Sunday, 5 February 2012


'Complication' is such a sanitised word. When doctors and nurses speak about complications the language is purely technical, distant and mostly third party. When the complication comes true, it is of course none of those, it is very personal; physically and emotionally hurtful with huge trauma to to the sufferers and their families, in so many ways that we can never understand or even describe.
The following is about a series of extraordinary real life happenings that relates to a normal British person from Portsmouth and his family. The words are a cut and paste from the court judgement with a few minor changes to help normal reading.
-----------------------------------begin of cut & paste----------------------------
  • The patient was aged 39. His father had for several years been undergoing kidney dialysis treatment and was suffering from renal failure. The patient was anxious to give his father the opportunity of a better quality of life in his well earned retirement by donating his own right kidney, thus sparing his father further dialysis treatment. The operation was performed on 26th February 2008. The hospital admits that the operation was performed negligently, and to a degree recklessly. There are proceedings before the General Medical Council against the surgeon in question.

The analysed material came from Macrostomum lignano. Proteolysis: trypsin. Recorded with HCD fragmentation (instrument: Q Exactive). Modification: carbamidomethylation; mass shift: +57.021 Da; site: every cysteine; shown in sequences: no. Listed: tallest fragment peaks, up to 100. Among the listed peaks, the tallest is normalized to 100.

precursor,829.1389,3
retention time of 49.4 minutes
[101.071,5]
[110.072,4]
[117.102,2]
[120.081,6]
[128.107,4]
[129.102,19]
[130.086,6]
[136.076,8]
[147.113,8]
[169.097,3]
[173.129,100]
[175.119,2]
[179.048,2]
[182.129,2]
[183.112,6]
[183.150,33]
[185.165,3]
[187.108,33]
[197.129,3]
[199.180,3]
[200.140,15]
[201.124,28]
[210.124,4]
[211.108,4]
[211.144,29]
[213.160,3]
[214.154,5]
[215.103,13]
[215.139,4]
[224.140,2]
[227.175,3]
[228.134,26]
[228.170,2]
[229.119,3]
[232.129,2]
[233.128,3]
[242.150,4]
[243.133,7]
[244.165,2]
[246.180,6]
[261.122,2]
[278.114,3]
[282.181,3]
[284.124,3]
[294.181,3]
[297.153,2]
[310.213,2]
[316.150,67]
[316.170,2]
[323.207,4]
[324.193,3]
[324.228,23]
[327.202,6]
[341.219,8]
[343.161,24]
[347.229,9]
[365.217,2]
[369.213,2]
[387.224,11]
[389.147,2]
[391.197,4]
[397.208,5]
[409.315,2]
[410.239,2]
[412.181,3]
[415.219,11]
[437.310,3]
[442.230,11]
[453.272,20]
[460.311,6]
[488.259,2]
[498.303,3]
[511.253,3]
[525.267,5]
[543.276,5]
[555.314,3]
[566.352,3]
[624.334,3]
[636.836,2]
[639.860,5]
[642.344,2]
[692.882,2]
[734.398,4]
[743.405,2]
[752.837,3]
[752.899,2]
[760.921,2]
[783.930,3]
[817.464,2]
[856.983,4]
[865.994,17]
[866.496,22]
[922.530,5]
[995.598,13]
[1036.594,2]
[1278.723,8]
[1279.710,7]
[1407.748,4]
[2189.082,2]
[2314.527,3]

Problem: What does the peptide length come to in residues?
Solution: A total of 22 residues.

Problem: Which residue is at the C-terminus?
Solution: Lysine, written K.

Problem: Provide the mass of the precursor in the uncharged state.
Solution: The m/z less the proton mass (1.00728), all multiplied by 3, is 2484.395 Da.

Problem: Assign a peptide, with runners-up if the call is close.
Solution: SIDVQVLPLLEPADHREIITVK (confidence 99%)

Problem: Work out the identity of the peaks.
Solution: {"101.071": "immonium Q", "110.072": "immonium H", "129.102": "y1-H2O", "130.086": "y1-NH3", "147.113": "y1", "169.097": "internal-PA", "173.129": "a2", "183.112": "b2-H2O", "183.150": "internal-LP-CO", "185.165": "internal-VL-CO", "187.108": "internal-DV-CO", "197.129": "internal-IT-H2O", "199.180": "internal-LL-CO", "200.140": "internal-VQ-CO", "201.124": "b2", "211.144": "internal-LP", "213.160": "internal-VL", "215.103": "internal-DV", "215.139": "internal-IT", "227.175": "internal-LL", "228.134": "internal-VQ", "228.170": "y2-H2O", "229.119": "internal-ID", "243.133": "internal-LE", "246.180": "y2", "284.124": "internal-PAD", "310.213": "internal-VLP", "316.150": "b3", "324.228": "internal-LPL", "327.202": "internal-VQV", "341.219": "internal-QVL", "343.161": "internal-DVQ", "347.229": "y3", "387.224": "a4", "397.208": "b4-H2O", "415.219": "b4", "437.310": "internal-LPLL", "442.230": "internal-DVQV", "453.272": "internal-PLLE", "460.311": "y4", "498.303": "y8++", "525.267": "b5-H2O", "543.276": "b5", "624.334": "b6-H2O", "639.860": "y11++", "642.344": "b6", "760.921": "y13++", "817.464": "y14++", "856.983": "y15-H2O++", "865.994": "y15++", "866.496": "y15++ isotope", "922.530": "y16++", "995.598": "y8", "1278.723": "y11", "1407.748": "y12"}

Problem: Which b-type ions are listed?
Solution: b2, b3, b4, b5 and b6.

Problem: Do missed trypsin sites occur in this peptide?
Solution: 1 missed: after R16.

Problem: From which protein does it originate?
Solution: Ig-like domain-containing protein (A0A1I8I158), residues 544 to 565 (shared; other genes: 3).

• The consequences of the hospital's negligence have been catastrophic for the patient and his family: physically, psychologically, emotionally and financially. Although the patient's right kidney was successfully removed and transplanted, the patient suffered irreversible failure of the left kidney. In fact he should never have been advised to undergo the operation at all given the grave dangers involved. That negligent advice was compounded by serial mistakes during the operation itself. The patient's life was saved only after many hours on the operating table during which he received over 100 units of blood and fluid transfusions.
  • During the course of the operation the patient suffered further complications which have had far reaching consequences: a minor myocardial infarction; ischaemic damage to the bundle of nerves known as the lumbo-sacral plexus, which supply the right leg and foot; a thrombosis of the inferior vena cava.
  • The patient was left in total renal failure. He was in hospital for nearly two months, during which he started to receive haemodialysis. He developed a serious drug induced confusional disorder. There were further re-admissions to hospital in March and April 2008, following which he received dialysis treatment three times a week as an outpatient for a year. This treatment affected him profoundly. He became severely depressed, frequently contemplating suicide. He contracted serious infections, one of which necessitated a further admission to hospital for four days in October 2008.